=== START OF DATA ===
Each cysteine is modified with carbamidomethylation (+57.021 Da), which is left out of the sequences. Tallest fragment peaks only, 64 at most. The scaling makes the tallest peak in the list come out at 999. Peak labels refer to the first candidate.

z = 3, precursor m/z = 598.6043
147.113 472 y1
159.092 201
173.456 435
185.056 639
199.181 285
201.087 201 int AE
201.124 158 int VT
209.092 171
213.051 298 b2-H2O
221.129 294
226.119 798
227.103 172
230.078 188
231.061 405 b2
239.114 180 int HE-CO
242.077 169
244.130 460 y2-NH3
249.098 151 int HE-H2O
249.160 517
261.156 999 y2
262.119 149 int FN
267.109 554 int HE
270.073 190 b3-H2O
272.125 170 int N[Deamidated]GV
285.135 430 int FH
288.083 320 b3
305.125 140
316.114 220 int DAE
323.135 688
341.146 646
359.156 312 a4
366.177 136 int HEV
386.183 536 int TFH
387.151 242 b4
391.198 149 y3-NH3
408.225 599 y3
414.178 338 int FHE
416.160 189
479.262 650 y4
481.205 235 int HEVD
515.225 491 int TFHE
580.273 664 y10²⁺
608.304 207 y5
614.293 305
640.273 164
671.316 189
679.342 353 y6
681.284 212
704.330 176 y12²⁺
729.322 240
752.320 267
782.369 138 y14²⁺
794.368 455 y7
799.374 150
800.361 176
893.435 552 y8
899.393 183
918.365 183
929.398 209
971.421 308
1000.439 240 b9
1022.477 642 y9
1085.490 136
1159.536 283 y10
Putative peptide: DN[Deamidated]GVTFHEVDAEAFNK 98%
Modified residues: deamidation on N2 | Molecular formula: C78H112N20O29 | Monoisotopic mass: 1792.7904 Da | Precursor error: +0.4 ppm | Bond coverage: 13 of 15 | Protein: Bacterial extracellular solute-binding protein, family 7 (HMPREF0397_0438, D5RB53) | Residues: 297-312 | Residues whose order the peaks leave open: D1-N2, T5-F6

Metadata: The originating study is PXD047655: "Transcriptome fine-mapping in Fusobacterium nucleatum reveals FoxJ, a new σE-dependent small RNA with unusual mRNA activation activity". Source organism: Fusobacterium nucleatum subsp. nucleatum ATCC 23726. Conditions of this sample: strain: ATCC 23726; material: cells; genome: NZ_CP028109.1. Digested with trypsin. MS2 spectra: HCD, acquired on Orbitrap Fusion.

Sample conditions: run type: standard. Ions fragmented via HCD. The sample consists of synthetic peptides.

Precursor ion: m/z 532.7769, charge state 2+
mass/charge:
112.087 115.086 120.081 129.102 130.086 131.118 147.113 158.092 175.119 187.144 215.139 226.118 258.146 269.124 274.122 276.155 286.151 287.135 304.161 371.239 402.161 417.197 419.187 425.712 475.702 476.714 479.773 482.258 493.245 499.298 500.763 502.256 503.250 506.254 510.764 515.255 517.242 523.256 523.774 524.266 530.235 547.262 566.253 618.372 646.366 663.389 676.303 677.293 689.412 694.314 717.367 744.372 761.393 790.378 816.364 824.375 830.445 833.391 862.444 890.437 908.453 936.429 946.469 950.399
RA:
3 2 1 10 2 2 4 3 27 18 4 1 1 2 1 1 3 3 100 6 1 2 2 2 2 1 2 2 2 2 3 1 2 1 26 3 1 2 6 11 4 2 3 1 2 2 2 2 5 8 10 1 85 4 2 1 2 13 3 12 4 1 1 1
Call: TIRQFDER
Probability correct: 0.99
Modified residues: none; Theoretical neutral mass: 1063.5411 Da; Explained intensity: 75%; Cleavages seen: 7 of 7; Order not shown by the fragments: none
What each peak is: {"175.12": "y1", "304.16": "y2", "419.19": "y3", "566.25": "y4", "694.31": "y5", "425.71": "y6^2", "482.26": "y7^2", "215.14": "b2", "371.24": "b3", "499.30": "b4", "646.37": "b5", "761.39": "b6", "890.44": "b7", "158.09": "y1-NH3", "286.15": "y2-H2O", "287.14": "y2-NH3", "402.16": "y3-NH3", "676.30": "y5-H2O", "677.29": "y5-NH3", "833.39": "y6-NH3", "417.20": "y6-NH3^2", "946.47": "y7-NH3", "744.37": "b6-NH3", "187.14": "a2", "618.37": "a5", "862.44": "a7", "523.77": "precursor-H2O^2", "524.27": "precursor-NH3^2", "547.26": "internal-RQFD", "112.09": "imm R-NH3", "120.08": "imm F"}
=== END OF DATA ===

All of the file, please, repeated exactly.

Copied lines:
Each cysteine is modified with carbamidomethylation (+57.021 Da), which is left out of the sequences. Tallest fragment peaks only, 64 at most. The scaling makes the tallest peak in the list come out at 999. Peak labels refer to the first candidate.

z = 3, precursor m/z = 598.6043
147.113 472 y1
159.092 201
173.456 435
185.056 639
199.181 285
201.087 201 int AE
201.124 158 int VT
209.092 171
213.051 298 b2-H2O
221.129 294
226.119 798
227.103 172
230.078 188
231.061 405 b2
239.114 180 int HE-CO
242.077 169
244.130 460 y2-NH3
249.098 151 int HE-H2O
249.160 517
261.156 999 y2
262.119 149 int FN
267.109 554 int HE
270.073 190 b3-H2O
272.125 170 int N[Deamidated]GV
285.135 430 int FH
288.083 320 b3
305.125 140
316.114 220 int DAE
323.135 688
341.146 646
359.156 312 a4
366.177 136 int HEV
386.183 536 int TFH
387.151 242 b4
391.198 149 y3-NH3
408.225 599 y3
414.178 338 int FHE
416.160 189
479.262 650 y4
481.205 235 int HEVD
515.225 491 int TFHE
580.273 664 y10²⁺
608.304 207 y5
614.293 305
640.273 164
671.316 189
679.342 353 y6
681.284 212
704.330 176 y12²⁺
729.322 240
752.320 267
782.369 138 y14²⁺
794.368 455 y7
799.374 150
800.361 176
893.435 552 y8
899.393 183
918.365 183
929.398 209
971.421 308
1000.439 240 b9
1022.477 642 y9
1085.490 136
1159.536 283 y10
Putative peptide: DN[Deamidated]GVTFHEVDAEAFNK 98%
Modified residues: deamidation on N2 | Molecular formula: C78H112N20O29 | Monoisotopic mass: 1792.7904 Da | Precursor error: +0.4 ppm | Bond coverage: 13 of 15 | Protein: Bacterial extracellular solute-binding protein, family 7 (HMPREF0397_0438, D5RB53) | Residues: 297-312 | Residues whose order the peaks leave open: D1-N2, T5-F6

Metadata: The originating study is PXD047655: "Transcriptome fine-mapping in Fusobacterium nucleatum reveals FoxJ, a new σE-dependent small RNA with unusual mRNA activation activity". Source organism: Fusobacterium nucleatum subsp. nucleatum ATCC 23726. Conditions of this sample: strain: ATCC 23726; material: cells; genome: NZ_CP028109.1. Digested with trypsin. MS2 spectra: HCD, acquired on Orbitrap Fusion.

Sample conditions: run type: standard. Ions fragmented via HCD. The sample consists of synthetic peptides.

Precursor ion: m/z 532.7769, charge state 2+
mass/charge:
112.087 115.086 120.081 129.102 130.086 131.118 147.113 158.092 175.119 187.144 215.139 226.118 258.146 269.124 274.122 276.155 286.151 287.135 304.161 371.239 402.161 417.197 419.187 425.712 475.702 476.714 479.773 482.258 493.245 499.298 500.763 502.256 503.250 506.254 510.764 515.255 517.242 523.256 523.774 524.266 530.235 547.262 566.253 618.372 646.366 663.389 676.303 677.293 689.412 694.314 717.367 744.372 761.393 790.378 816.364 824.375 830.445 833.391 862.444 890.437 908.453 936.429 946.469 950.399
RA:
3 2 1 10 2 2 4 3 27 18 4 1 1 2 1 1 3 3 100 6 1 2 2 2 2 1 2 2 2 2 3 1 2 1 26 3 1 2 6 11 4 2 3 1 2 2 2 2 5 8 10 1 85 4 2 1 2 13 3 12 4 1 1 1
Call: TIRQFDER
Probability correct: 0.99
Modified residues: none; Theoretical neutral mass: 1063.5411 Da; Explained intensity: 75%; Cleavages seen: 7 of 7; Order not shown by the fragments: none
What each peak is: {"175.12": "y1", "304.16": "y2", "419.19": "y3", "566.25": "y4", "694.31": "y5", "425.71": "y6^2", "482.26": "y7^2", "215.14": "b2", "371.24": "b3", "499.30": "b4", "646.37": "b5", "761.39": "b6", "890.44": "b7", "158.09": "y1-NH3", "286.15": "y2-H2O", "287.14": "y2-NH3", "402.16": "y3-NH3", "676.30": "y5-H2O", "677.29": "y5-NH3", "833.39": "y6-NH3", "417.20": "y6-NH3^2", "946.47": "y7-NH3", "744.37": "b6-NH3", "187.14": "a2", "618.37": "a5", "862.44": "a7", "523.77": "precursor-H2O^2", "524.27": "precursor-NH3^2", "547.26": "internal-RQFD", "112.09": "imm R-NH3", "120.08": "imm F"}